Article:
Keywords: CFTC, DSIO, CLO, CTA, CEA, investment advice, compensation, commodity pool
By Letter No. 14-57 dated April 11, 2014 (Letter), the US Commodity Futures Trading Commission (CFTC) Division of Swap Dealer and Intermediary Oversight (DSIO) staff granted no-action relief to a manager (Manager) of a collateralized loan obligation (CLO) for failure to register as a commodity trading advisor (CTA) pursuant to Section 4m of the Commodity Exchange Act (CEA), 7 U.S.C. §6m, and the CFTC's Regulation 3.4.
The Letter notes that the Manager is engaged by the CLO to provide investment advice for compensation and that the CLO is not a "commodity pool" pursuant to the CFTC's Letters Nos. 12-14 and 12-45. The Letter also notes that the advice that the Manager provides to the CLO regarding hedging transactions on behalf of the CLO is, at most, "incidental" to the Manager's core function, is not separately compensated and is a "peripheral," rather than an essential, part of the CLO's investors' investment experience.
While noting that CTAs are generally required to register with the CFTC and that certain exceptions to such required registration are available, including that available under Section 4m for any person who, during the course of the preceding 12 months, has not furnished commodity trading advice to more than 15 persons and who does not hold itself out generally to the public as a CTA, the Letter states that the Manager does not want to avail itself of such exceptions, due in part to the additional obligations that are required to take advantage of certain exceptions.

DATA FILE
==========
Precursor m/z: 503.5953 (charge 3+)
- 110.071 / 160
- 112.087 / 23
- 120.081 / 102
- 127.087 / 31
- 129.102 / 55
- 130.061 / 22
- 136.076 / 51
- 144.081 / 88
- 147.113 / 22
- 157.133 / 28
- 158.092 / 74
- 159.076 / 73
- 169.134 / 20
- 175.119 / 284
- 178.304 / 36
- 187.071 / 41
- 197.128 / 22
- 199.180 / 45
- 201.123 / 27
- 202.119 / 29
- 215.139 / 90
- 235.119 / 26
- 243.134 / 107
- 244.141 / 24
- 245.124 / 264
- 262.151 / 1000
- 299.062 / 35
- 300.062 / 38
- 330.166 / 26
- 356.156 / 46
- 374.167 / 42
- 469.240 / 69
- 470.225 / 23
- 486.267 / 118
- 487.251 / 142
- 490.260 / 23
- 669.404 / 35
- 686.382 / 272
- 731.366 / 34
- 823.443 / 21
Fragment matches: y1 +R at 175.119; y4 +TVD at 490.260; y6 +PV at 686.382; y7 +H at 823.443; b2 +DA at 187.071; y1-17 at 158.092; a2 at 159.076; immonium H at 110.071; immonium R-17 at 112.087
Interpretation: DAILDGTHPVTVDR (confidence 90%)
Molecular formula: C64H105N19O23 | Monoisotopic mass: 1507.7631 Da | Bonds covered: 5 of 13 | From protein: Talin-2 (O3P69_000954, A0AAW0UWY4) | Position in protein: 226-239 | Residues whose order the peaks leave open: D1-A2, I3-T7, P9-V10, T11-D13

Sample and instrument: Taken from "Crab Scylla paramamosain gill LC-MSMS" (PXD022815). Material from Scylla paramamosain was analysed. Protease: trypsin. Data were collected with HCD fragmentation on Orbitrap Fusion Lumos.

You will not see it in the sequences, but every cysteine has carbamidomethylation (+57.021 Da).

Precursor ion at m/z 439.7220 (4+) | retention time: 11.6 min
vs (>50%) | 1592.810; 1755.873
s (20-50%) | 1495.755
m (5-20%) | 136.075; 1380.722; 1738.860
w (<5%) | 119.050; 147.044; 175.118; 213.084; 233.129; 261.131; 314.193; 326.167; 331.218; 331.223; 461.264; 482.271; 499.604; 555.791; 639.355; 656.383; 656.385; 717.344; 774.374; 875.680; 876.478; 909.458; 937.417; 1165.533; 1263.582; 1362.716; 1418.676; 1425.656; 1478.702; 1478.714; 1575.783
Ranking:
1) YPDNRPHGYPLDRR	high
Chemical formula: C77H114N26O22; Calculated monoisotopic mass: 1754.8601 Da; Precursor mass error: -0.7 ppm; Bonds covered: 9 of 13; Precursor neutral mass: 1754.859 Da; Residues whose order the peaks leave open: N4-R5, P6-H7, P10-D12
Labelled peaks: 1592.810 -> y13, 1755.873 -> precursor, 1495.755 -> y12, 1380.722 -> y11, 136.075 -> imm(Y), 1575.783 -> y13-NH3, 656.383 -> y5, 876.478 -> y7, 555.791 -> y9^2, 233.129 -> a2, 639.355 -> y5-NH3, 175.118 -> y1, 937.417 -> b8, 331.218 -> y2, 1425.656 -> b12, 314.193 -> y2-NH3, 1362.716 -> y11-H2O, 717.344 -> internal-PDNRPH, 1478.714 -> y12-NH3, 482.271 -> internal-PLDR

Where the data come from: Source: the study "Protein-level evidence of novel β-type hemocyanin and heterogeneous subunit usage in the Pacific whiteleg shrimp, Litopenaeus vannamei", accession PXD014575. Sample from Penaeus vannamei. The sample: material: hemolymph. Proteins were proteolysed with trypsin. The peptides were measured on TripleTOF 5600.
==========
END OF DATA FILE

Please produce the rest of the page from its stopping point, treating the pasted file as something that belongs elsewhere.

The Letter grants the requested no-action relief to the Manager from the otherwise required registration, but expressly declines to provide broader interpretative relief. Specifically, the DSIO declined to provide an interpretation that the Manager's activities in respect of the CLO issuer do not rise to a level that requires the Manager to register as a CTA. The DSIO also declined to provide an interpretation that the CTA registration requirements were never intended to apply to parties and transactions such as those described in the letter. As a result, CLO managers who believe they are similarly situated to the Manager, and who are not able or willing to comply with obligations under otherwise available exceptions to required registration as a CTA, should seek legal advice.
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Originally published April 29, 2014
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